The United States on Monday labelled Venezuela’s vice-president an international drug trafficker, freezing millions of dollars worth of his US-based wealth as it accused him of facilitating multiple one-ton narcotics shipments to Mexico and the US from a Venezuelan air base and the country’s ports.
The US Department of the Treasury formally designated Tareck El Aissami a drug kingpin for “playing a significant role in international narcotics trafficking” just one month after President Nicolás Maduro tapped the former governor of Aragua state as his likely successor. Mr El Aissami has long denied any criminal ties.
The US also designated Mr El Aissami’s “primary frontman”, Samark Lopez Bello, an international businessman, for acting on his behalf and supporting the drug trade. The Treasury’s Office of Foreign Assets Control moved to block a 13-company network linked to Mr Lopez Bello or others in the US, the UK, Venezuela, Panama and the British Virgin Islands.
In the Miami area alone, the US froze real estate linked to Mr El Aissami that “can be measured in the tens of millions of dollars”, according to a senior administration official. Frozen assets linked to Mr Lopez Bello included waterfront property in Miami and a Gulfstream aircraft.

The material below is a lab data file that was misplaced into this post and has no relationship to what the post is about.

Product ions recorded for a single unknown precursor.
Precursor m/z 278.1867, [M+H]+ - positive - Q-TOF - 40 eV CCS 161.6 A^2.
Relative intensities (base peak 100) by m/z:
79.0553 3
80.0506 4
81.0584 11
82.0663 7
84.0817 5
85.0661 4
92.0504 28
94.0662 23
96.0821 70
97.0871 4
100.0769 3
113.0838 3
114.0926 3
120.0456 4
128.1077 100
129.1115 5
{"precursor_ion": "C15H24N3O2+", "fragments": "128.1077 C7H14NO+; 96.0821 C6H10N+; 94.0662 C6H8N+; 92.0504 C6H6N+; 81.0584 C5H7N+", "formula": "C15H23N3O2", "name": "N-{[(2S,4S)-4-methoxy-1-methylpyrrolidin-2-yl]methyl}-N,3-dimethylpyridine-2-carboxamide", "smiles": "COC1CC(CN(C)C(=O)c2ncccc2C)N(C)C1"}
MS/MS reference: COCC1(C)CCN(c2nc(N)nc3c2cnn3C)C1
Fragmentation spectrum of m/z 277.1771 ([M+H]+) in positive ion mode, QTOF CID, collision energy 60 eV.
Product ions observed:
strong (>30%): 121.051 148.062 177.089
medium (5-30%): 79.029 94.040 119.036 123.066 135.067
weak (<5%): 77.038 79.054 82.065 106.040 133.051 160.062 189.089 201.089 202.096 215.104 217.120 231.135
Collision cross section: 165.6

John Smith, OFAC’s acting director, said the action was “the culmination of a multiyear investigation”.
Along with arranging his own shipments to foreign customers, the US alleged, Mr El Aissami was paid to safeguard drug shipments by two other Venezuelan drug lords, Walid Makled Garcia and Hermagoras González Polanco; Daniel Barrera Barrera, the Colombian drug lord; and Los Zetas, a notorious Mexican cartel. All previously have been designated by the US under the drug kingpin act.
Before Venezuelan justice, they [socialist officials] are untouchable. But international justice does proceed, so they should not cry foul now
US officials, who briefed reporters on the condition of anonymity, said the sanctions were directed solely against the individuals and companies named and were not intended to send a message to the leftist government in Venezuela. The Maduro government has long been at odds with Washington, but the Venezuelan leader’s ties to Russian President Vladimir Putin had raised questions in Caracas about how tough a line the new US president would adopt.
The US officials refused to answer repeated questions as to whether President Donald Trump had personally approved the action.
Henrique Capriles, the Venezuelan opposition leader, said of the sanctions: “Before Venezuelan justice, they [socialist officials] are untouchable. But international justice does proceed, so they should not cry foul now.”
Acknowledging the recent uncertainty over US-Venezuela relations in the Trump era, he added that Mr Maduro “has been very silent” regarding the new administration in Washington, Caracas’ ideological foe.
Venezuela ships about 700,000 barrels of oil each day to the US, making its northern neighbour the country’s largest cash client.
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